As the first half
limps over the line, dragging us behind it, Ciaran Mulhall of our Global Total
Return Fund considers home and how the US macro scene will evolve in the second
half and beyond. Markets as we know are a discounting mechanism, so what we see
now is reflecting an endlessly rebased future.
"Back at home base this week looking out at Dublin bay it occurs to me, while watching the reality TV show that is the G20 meeting in Japan (starring Donald Trump of course), that US voters next year might well pivot back to less drama and less unpredictability.
Do the Democrats have a chance?
Trump’s label for
Democratic front runner Joe Biden is "Sleepy Joe” – I wonder by this time next
year if voters will be craving a world where politics doesn’t seem to play such
a dominant role, so that "sleepy” might be a positive not a negative.
Outside of periods of armed conflict most Americans historically took relativity little interest in what went on in Washington. While it was a convenient scapegoat for their ills, in reality it played a small role in their daily lives (good or bad). They tended to become more engaged around the election cycle, but that would generally be it.
Although it has been coming for a long time (primarily driven by social media, but also US cable news) rising engagement, across the political spectrum, has again increased dramatically since 2016. We may well reach a peak in electoral engagement and to some extent the polarization of the US political system, with next year’s presidential election.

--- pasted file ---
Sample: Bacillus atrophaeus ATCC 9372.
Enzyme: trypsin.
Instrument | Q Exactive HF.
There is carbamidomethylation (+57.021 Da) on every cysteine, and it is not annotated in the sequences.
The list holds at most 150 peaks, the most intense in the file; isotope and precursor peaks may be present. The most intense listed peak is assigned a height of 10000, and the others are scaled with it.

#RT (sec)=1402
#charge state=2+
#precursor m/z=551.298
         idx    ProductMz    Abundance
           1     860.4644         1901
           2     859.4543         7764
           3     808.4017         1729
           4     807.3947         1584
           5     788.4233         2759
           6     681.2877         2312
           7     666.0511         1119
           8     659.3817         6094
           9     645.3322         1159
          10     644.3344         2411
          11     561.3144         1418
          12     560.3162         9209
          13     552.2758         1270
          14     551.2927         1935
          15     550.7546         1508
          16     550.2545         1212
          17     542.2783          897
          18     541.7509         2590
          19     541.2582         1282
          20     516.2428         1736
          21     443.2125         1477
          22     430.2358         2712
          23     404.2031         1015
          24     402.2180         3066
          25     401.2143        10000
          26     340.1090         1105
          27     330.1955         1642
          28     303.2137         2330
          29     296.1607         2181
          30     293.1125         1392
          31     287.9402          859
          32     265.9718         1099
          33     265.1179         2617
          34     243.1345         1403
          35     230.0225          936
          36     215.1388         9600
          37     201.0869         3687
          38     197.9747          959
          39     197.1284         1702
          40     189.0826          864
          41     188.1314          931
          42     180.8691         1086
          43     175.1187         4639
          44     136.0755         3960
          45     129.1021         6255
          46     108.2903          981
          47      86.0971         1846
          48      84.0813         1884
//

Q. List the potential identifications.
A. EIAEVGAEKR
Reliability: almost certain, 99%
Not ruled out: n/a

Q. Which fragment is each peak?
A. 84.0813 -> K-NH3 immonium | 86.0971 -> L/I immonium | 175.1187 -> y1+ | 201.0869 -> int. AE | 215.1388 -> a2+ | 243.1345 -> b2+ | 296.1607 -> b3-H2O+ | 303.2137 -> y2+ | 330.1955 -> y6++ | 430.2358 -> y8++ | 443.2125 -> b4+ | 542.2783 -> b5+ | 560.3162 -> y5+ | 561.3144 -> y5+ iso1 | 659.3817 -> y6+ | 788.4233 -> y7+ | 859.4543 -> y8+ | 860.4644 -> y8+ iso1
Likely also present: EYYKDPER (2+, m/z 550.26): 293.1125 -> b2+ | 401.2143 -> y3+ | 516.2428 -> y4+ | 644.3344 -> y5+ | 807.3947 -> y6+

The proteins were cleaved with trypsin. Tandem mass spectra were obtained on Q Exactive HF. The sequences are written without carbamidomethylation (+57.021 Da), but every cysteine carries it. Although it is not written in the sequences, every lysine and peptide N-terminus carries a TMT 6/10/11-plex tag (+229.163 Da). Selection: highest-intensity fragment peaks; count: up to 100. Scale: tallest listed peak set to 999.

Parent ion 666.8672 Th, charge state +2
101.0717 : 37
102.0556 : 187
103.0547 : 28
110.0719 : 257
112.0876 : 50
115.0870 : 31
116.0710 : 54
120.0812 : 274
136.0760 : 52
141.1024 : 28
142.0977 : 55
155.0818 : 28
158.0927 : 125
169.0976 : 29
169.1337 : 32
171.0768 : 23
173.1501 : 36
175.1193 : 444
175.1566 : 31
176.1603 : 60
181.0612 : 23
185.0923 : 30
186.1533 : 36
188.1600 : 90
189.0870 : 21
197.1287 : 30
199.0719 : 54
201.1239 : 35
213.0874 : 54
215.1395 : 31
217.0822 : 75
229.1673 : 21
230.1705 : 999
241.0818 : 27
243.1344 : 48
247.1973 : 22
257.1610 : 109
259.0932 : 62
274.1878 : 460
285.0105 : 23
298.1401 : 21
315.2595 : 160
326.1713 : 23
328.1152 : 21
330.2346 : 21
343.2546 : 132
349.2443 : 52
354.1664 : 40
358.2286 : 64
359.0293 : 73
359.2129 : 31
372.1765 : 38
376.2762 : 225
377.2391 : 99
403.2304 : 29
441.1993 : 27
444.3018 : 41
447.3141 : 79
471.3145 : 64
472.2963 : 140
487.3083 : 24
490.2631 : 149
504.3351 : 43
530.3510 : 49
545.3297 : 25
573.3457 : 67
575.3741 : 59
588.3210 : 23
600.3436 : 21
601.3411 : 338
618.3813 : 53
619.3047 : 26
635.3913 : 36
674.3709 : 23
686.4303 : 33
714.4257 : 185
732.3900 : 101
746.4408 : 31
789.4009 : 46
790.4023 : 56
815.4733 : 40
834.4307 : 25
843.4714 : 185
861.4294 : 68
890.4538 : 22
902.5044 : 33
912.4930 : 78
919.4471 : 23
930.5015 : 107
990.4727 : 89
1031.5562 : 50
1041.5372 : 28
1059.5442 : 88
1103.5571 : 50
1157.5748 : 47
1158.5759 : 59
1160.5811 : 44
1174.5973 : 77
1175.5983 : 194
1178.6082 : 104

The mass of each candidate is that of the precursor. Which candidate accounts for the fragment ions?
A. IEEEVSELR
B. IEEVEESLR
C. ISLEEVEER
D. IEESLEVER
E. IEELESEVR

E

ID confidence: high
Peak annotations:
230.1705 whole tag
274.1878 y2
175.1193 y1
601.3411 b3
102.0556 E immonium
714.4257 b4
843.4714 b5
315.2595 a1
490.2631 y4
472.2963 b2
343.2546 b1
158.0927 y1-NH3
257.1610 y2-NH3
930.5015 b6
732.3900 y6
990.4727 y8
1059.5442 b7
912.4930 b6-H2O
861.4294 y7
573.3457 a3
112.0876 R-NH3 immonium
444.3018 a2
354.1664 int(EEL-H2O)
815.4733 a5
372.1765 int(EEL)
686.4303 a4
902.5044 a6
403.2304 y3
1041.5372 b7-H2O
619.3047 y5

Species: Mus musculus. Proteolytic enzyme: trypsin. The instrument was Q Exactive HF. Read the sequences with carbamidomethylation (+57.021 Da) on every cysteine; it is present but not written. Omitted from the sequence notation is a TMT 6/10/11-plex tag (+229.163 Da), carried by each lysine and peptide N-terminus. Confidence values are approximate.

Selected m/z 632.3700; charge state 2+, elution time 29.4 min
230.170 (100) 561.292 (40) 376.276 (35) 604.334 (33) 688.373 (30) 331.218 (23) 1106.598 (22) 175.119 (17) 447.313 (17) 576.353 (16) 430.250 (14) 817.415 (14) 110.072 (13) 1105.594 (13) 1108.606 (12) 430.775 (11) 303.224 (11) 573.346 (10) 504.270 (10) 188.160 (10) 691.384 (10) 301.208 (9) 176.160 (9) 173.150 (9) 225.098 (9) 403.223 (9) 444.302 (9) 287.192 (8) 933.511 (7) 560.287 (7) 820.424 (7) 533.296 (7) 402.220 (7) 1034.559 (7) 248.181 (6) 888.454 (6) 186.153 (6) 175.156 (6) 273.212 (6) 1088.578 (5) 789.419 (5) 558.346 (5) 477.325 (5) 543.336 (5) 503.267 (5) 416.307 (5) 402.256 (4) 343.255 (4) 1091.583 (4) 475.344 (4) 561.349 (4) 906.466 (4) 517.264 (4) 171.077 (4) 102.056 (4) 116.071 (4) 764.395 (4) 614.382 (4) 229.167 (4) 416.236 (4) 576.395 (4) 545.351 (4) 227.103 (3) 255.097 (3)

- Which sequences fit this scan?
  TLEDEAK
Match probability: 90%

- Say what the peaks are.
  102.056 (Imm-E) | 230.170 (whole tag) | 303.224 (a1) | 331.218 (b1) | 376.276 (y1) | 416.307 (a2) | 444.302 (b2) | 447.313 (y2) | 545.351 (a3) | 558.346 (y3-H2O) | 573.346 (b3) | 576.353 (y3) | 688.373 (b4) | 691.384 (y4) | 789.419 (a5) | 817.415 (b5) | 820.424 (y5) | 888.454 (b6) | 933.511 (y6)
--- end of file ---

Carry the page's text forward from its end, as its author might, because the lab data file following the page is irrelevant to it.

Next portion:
Assuming the Democrats decide to put forward a "moderate”, our sense from this distance is that Trump is facing an uphill challenge in terms of being re-elected next year.
It doesn’t have to be Joe Biden, but needs to be someone whose beliefs around healthcare and immigration are closer to the middle, than some of the more extreme left views that received a lot of attention at this week’s Democratic TV debates.
The core Trump vote base - what was delivered, and how?
While Trump will
likely hold on to his diehard base – the most generous measure of which is
about 35% of US voters – that still leaves a strong middle ground of about 15%
of Americans (who voted for Trump in 2016) who seem to be growing weary of the
helter-skelter of the Trump White House.
Interestingly this seems to be driven in part by the business community, who while delighted with last year’s tax cuts and some reduction in post global financial crisis regulation burden – have become increasingly concerned by the role which trade wars have played in the Trump agenda.
The focus is China, but there is also concern at how it was misused to leverage Mexico, to increase its military presence on its southern border, in an attempt to reduce the migrant flows reaching the US.
The impact of Trump's actions on business investment
Looking at this week’s
final adjusted reading of Q1 US GDP, it is obvious that business investment has
been slowing since H2 last year – right around the time when Trump turned his
attention to China. Creating a dual impact with the precautionary rises in US